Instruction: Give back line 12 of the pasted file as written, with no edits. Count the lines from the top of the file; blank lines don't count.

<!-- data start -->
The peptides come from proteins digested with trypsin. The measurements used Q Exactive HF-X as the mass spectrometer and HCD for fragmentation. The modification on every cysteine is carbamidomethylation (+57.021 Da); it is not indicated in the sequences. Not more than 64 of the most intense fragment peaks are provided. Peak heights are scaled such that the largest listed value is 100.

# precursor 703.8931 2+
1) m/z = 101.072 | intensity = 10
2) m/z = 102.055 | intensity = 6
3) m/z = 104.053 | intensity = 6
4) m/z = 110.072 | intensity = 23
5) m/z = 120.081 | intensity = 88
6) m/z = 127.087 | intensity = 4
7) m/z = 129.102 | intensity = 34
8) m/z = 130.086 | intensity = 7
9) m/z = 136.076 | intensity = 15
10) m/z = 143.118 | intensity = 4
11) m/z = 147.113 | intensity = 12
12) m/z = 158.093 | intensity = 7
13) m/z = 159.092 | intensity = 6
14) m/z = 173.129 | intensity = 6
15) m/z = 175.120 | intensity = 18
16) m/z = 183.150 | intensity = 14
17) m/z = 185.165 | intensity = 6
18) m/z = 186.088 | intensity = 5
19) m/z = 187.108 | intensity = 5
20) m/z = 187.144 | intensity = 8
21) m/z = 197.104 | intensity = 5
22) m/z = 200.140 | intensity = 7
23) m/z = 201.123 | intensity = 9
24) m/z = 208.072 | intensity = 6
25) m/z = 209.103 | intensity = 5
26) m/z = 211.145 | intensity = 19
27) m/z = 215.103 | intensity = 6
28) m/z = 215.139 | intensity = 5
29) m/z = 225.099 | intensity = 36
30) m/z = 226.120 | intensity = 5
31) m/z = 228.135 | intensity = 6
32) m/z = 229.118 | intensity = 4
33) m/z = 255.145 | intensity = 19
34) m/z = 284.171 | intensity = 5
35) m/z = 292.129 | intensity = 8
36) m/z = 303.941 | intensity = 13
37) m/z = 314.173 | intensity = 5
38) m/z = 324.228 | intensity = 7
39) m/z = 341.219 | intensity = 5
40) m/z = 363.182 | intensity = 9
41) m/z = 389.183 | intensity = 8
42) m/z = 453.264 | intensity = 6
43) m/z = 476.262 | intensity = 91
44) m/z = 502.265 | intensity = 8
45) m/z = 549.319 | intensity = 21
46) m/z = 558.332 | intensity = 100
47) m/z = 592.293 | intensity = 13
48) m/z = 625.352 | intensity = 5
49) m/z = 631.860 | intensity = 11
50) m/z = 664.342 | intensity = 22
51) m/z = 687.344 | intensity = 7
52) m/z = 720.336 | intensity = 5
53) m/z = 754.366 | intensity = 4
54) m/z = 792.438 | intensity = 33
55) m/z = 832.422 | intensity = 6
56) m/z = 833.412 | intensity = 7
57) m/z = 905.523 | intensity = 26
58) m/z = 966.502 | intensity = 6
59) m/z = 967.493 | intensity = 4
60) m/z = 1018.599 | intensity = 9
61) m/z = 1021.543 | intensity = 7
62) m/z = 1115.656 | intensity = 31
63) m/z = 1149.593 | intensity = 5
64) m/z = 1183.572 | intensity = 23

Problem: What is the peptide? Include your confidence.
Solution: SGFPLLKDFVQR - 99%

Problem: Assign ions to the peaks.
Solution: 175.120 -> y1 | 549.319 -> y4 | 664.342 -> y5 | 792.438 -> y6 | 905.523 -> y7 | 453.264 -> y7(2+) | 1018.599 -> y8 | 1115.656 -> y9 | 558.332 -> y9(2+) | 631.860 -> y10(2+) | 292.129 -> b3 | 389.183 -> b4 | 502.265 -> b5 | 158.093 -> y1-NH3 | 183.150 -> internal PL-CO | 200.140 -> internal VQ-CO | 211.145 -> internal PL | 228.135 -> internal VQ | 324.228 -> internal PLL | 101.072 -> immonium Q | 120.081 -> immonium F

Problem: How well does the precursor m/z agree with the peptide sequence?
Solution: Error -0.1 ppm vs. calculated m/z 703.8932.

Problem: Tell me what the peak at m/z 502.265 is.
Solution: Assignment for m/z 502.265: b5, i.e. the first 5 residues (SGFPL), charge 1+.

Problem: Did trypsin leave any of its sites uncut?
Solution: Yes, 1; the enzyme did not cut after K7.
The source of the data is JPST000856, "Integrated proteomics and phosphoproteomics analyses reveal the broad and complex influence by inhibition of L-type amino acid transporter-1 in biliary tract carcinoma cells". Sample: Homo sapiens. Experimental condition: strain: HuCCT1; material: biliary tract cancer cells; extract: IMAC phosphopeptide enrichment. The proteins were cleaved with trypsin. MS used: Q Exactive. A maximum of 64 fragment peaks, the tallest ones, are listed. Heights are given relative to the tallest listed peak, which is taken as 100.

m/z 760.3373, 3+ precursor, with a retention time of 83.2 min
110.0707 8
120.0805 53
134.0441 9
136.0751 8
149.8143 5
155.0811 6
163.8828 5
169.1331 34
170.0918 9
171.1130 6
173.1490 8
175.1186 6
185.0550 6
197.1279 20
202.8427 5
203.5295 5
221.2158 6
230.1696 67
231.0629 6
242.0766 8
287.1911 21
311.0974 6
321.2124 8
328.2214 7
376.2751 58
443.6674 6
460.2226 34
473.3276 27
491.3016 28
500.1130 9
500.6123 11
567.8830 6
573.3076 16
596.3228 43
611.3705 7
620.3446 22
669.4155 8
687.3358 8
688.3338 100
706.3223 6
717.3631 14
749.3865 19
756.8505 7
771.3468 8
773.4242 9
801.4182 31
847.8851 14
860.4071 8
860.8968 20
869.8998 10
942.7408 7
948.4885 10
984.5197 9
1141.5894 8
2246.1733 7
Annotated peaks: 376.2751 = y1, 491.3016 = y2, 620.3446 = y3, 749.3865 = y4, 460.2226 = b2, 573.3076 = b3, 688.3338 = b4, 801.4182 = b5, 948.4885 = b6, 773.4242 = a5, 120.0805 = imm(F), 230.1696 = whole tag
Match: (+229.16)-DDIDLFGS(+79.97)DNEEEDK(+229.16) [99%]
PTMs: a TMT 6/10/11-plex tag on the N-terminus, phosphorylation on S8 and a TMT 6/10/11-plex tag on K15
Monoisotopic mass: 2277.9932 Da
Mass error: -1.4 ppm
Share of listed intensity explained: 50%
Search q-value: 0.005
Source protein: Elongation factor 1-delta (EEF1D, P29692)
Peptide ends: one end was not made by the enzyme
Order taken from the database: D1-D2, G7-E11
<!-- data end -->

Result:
10) m/z = 143.118 | intensity = 4